But something was missing. After numerous group networking calls and countless one-on-ones, I was not really connecting with people like I do when I’m with them in person. Even after giving remote workshops, I was leaving the virtual room feeling like I might never see any of these great people again. That was odd. I almost always make a new friend or deepen a work colleague relationship during in-person workshops.

This post was inspired by several in-person interactions I had with strangers during some recent work-related travel. First, while waiting to see if my plane to the west coast would be delayed or cancelled, I started a conversation with a young professional on her way home. Actually, I can’t recall who started the conversation, but we talked about our jobs, where we lived, what we liked and disliked about both, and other little things. We connected. It was nice. No expectations, no sell, no obligations. Just connection.

On my flight, I sat next to someone who was traveling home after several weeks in the Philadelphia area. We said hello as we took our seats and started talking about where we were both from and where we live now. She confessed to me that she had packed a suitcase full of Italian sausage and kielbasa from her favorite Philly-area store to take home. (If you’re from this area and you move away, you get it. You can’t get sausage like this anywhere else, and you prepare to turn a suitcase into a cooler in a pinch.) We had such a fun conversation, and while we didn’t talk for the entire flight, we both enjoyed each other’s company for the short time we sat next to each other. Connection that we would have never had over Zoom.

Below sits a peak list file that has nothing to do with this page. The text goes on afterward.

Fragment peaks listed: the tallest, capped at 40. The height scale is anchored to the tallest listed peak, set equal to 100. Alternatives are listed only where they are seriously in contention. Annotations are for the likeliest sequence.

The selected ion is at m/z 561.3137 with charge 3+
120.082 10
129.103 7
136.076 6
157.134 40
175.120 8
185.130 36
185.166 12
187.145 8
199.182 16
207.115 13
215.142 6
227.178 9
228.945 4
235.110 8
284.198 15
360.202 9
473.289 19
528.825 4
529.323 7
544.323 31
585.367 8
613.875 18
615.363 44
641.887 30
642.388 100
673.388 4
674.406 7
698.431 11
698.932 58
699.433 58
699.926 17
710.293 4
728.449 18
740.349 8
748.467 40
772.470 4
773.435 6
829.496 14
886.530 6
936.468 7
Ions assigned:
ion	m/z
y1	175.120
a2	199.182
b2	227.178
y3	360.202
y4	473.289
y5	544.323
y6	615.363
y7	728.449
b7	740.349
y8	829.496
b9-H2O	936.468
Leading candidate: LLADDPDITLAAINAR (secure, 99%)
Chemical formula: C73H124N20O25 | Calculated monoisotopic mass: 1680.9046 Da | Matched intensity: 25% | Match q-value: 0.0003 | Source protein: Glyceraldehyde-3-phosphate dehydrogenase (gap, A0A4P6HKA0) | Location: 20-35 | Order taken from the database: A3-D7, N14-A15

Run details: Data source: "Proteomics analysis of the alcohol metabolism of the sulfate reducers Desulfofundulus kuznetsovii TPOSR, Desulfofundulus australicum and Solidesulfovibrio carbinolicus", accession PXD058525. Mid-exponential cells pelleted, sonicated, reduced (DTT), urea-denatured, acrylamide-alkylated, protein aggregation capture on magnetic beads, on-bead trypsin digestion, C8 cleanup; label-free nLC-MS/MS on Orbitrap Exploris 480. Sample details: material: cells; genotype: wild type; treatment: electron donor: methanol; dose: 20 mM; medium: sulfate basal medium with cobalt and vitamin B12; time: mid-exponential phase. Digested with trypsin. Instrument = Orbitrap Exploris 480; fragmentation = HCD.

While away, I was dying for coffee at 4:45 am Pacific Time (my body was still on Eastern Time) so I went down to the lobby of my hotel to find out when some coffee would be ready — or if a local coffee shop might open on the early side. The person at the front desk of the hotel and I had such a nice conversation about coffee, commuting, and other stuff that my coffee mission quickly took a back seat. Another connection with a super kind person (who did help me get my coffee fix).

Finally, on my next trip I sat next to an entrepreneur on the plane. We swapped a few success stories and sympathized together on a few challenges every entrepreneur experiences. Then we talked quickly about the work we both do. After that, he went to work on his laptop and I went on to playing games on my tablet. Next thing I know he’s introducing me by email to someone I might be able to help. Connection.

I didn’t expect any of these interactions to turn into business leads or deals. That was not the goal at all. They happened because two human beings decided to share things with each other in the moment with no expectation of a payoff. I believe these types of moments are less common when you’re on a screen as opposed to in another’s presence.

Now, I’m not saying that you can’t develop or deepen relationships remotely. You can. 

For me, it’s almost infinitely easier and more fulfilling in person.

Photo by Suhyeon Choi on Unsplash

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Check Out My New Podcast

Convey, A Podcast About Good Communication

I’m excited to announce the launch of my podcast, Convey: Conversations on the Power of Good Communication

On each episode, I’m going to talk to business leaders about how they use the power of good, clear, and ethical communication to influence, engage, and empower. Each guest brings their own unique perspective, experiences, and stories — and I hope you enjoy listening to these conversations as much as I enjoy having them with my guests.

I invited my colleague and friend Rod Hughes of Kimball Hughes Public Relations to help my kick things off with a conversation about communicating well during a crisis. 

Listen to it here on my website, on Apple Podcasts, Spotify, Anchor.fm or anywhere you subscribe to podcasts.